20. The global nephrology workforce: emerging threats and potential solutions!

    PubMed Central

    Sharif, Muhammad U.; Elsayed, Mohamed E.; Stack, Austin G.

    2016-01-01

    Amidst the rising tide of chronic kidney disease (CKD) burden, the global nephrology workforce has failed to expand in order to meet the growing healthcare needs of this vulnerable patient population. In truth, this shortage of nephrologists is seen in many parts of the world, including North America, Europe, Australia, New Zealand, Asia and the African continent. Moreover, expert groups on workforce planning as well as national and international professional organizations predict further reductions in the nephrology workforce over the next decade, with potentially serious implications. Although the full impact of this has not been clearly articulated, what is clear is that the delivery of care to patients with CKD may be threatened in many parts of the world unless effective country-specific workforce strategies are put in place and implemented. Multiple factors are responsible for this apparent shortage in the nephrology workforce and the underpinning reasons may vary across health systems and countries. Potential contributors include the increasing burden of CKD, aging workforce, declining interest in nephrology among trainees, lack of exposure to nephrology among students and residents, rising cost of medical education and specialist training, increasing cultural and ethnic disparities between patients and care providers, increasing reliance on foreign medical graduates, inflexible work schedules, erosion of nephrology practice scope by other specialists, inadequate training, reduced focus on scholarship and research funds, increased demand to meet quality of care standards and the development of new care delivery models. It is apparent from this list that the solution is not simple and that a comprehensive evaluation is required. Consequently, there is an urgent need for all countries to develop a policy framework for the provision of kidney disease services within their health systems, a framework that is based on accurate projections of disease burden, a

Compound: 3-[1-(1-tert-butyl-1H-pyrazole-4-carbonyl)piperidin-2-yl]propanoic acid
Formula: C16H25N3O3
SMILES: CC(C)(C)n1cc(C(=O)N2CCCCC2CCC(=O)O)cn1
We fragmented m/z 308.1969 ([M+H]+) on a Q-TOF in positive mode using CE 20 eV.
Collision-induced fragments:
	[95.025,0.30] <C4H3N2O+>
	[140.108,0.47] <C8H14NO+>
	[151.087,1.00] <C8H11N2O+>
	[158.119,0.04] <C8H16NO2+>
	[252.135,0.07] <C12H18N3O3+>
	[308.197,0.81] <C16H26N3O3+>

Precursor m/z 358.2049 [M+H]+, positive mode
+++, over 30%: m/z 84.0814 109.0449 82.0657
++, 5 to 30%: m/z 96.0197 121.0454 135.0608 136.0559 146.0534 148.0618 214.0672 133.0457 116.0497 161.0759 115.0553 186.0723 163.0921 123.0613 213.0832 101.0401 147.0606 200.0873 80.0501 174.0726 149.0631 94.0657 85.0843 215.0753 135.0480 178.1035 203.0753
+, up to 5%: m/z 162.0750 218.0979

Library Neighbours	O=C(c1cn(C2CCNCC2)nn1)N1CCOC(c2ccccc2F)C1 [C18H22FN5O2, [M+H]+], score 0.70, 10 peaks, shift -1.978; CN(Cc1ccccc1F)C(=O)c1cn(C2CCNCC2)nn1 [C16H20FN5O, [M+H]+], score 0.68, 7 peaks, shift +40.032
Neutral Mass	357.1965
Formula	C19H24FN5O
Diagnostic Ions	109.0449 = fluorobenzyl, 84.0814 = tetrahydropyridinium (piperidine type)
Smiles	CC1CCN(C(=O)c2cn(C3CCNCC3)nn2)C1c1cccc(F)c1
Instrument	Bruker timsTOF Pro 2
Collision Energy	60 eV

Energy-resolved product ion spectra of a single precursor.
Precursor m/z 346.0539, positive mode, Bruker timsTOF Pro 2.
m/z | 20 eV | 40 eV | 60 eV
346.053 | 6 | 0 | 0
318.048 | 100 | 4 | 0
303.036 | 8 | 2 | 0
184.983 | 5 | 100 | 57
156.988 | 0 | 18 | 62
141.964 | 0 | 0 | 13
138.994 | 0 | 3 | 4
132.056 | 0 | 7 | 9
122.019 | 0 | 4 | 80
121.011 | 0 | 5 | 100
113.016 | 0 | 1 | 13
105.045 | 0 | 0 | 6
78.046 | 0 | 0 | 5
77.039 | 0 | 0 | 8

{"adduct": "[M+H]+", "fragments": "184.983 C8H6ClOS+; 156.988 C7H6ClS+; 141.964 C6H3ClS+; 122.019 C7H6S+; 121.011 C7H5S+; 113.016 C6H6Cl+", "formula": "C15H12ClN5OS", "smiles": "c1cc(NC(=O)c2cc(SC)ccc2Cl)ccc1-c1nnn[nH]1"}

1. Optimum Production Control and Workforce Scheduling of Machining Project

    NASA Astrophysics Data System (ADS)

    Lan, Tian-Syung; Lo, Chih-Yao; Hou, Cheng-I.

    Through the proposed model in this study, the production control with the consideration of workforce scheduling for advanced manufacturing systems becomes realistically and concretely solvable. This study not only meditates the concept of balancing machine productivity and human ability into the objective, but also implements Calculus of Variations to optimize the profit for a deterministic production quantity. In addition, the optimum solutions of dynamic productivity control and workforce scheduling are comprehensively provided. Moreover, the decision criteria for selecting the optimum solution and the sensitivity analysis of the critical variables are fully discussed. This study definitely contributes the applicable strategy to control the productivity and workforce in manufacturing and provides the valuable tool to conclusively optimize the profit of a machining project for operations research in today`s manufacturing industry with profound insight.

  2. Attacking the workforce shortage one woman at a time

    NASA Astrophysics Data System (ADS)

    Putnam, Gloria G.

    2002-05-01